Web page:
In China there was once a man who liked pictures of dragons, and his clothing and furnishings were all designed accordingly. His deep affection for dragons was brought to the attention of the dragon god, and one day a real dragon appeared before his window. It is said that he died of fright. He was probably a man who always spoke big words but acted differently when facing the real thing.

So yeah. Anyone else feel similarly? I guess my conclusion is that it's really quite shallow and "macho" to mock "LARPing", and to exalt the "warrior" above the "scholar who finds the ideal warrior fantasy fascinating and meaningful". There's a lot of "hurr, only REAL warriors deserve this level of respect" propaganda in modern American society, a lot of fascist veneration of the "alpha male" or the soldier who makes up part of a machine that is collectively a figurative "alpha male". In the end, I think martial artists are cringey to the extent that they start playing mindgames about "playing at war", and turning kata into choreographed unrecorded "fight scenes" rather than exercises that appropriately respect all the human ingenuity and history that went into this tradition that we receive.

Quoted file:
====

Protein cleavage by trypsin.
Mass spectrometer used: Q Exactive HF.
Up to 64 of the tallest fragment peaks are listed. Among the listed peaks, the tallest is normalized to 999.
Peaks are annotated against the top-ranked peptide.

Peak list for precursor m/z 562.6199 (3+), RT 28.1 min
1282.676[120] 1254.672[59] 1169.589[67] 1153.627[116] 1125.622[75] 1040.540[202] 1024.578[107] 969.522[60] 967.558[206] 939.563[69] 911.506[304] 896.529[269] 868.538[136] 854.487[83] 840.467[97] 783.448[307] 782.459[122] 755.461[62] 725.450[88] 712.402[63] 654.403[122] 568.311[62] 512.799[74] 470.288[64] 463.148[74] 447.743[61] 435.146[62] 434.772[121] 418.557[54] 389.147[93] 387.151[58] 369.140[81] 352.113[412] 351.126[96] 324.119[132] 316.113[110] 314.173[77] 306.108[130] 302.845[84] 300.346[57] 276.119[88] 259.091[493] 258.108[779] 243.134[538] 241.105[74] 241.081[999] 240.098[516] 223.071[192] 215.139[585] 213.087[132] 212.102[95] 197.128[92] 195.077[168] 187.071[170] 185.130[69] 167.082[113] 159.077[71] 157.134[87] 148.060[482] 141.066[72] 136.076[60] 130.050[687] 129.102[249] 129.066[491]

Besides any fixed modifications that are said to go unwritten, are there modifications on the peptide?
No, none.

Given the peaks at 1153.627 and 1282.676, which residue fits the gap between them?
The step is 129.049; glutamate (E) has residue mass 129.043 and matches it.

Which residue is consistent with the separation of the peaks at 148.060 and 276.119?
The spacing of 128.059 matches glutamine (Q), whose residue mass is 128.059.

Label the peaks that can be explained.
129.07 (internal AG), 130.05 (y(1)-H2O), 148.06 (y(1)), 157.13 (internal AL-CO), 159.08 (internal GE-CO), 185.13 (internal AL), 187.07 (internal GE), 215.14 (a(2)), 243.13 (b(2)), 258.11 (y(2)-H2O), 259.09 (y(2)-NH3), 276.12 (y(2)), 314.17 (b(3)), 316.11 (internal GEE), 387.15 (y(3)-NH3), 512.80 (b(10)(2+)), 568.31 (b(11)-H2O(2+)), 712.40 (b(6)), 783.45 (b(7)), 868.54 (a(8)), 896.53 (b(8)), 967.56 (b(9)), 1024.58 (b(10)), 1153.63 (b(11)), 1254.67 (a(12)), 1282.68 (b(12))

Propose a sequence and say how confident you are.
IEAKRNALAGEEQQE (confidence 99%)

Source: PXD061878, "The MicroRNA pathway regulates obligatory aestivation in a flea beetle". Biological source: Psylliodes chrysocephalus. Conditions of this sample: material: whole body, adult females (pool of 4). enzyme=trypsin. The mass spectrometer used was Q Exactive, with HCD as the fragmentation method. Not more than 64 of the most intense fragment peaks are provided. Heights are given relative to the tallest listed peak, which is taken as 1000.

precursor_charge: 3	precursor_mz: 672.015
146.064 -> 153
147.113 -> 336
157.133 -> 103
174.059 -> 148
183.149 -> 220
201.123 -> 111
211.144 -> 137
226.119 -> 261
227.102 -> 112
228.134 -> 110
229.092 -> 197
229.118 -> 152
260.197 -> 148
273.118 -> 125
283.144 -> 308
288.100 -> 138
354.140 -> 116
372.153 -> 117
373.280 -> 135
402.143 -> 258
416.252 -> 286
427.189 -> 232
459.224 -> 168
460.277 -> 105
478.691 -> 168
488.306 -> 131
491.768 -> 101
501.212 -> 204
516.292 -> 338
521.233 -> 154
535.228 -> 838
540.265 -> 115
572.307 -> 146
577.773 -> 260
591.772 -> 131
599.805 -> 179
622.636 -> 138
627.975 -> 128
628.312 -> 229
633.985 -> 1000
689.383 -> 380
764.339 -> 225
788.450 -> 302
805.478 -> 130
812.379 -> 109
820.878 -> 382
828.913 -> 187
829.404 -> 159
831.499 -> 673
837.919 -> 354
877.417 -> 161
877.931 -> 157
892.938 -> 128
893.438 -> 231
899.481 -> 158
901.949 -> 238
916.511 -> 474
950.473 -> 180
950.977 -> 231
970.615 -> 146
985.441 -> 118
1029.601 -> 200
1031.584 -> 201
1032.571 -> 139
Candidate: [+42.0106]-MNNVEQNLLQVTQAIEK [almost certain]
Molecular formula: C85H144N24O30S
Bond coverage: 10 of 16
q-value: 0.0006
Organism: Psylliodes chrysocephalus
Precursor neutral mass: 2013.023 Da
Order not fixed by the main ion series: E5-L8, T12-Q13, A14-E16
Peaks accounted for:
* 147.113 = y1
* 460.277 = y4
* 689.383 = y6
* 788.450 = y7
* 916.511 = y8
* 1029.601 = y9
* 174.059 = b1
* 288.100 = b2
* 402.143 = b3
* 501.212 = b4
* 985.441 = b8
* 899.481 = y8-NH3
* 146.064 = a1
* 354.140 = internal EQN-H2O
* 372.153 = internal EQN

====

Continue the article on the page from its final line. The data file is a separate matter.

But, while I don't like to dwell unhealthily on this awkwardness, I think there's some point in pausing every now and then to acknowledge it. We're all playing pretend. And if we do find deep meaning in that, we should every so often pause to acknowledge that we're getting at truth through the door of fantasy. (Something something Tim O'Brien lies that tell the truth something something?) Myself, I think I'm ultimately okay with lying to myself and deluding myself; I think that's essential to surviving and thriving in the human condition. It's also the origin of a lot of great human achievements. Much of our sciences (social and otherwise) are built on simplifying "models" that are contrary to reality but help us comprehend reality. I professionally study the law; the law itself is largely built upon pretend, which legal scholars call "formalism". Formalism is much derided, to the point where it is a tired old trope to critique a given law or judicial opinion by pointing out "the law treats X as Y, but of course, it is not Y" (e.g. "the law assumes knowledge of the law, but of course, this particular person did not actually know the law"). In the end, though, the law would dissolve, and society with it, if we made everything "true", "accurate", or "literal" and did not indulge in fantastical formalism that borders on Harry Potter-esque magical invocation. ("The contract is made", we say, as though a spell has been cast.) Maybe martial arts can be explained that way, too: e.g., Ueshiba said, "let's understand this technique for throwing down an enemy and killing them with your weapon as a symbolic interplay of the forces of the cosmos", but it's a fantasy.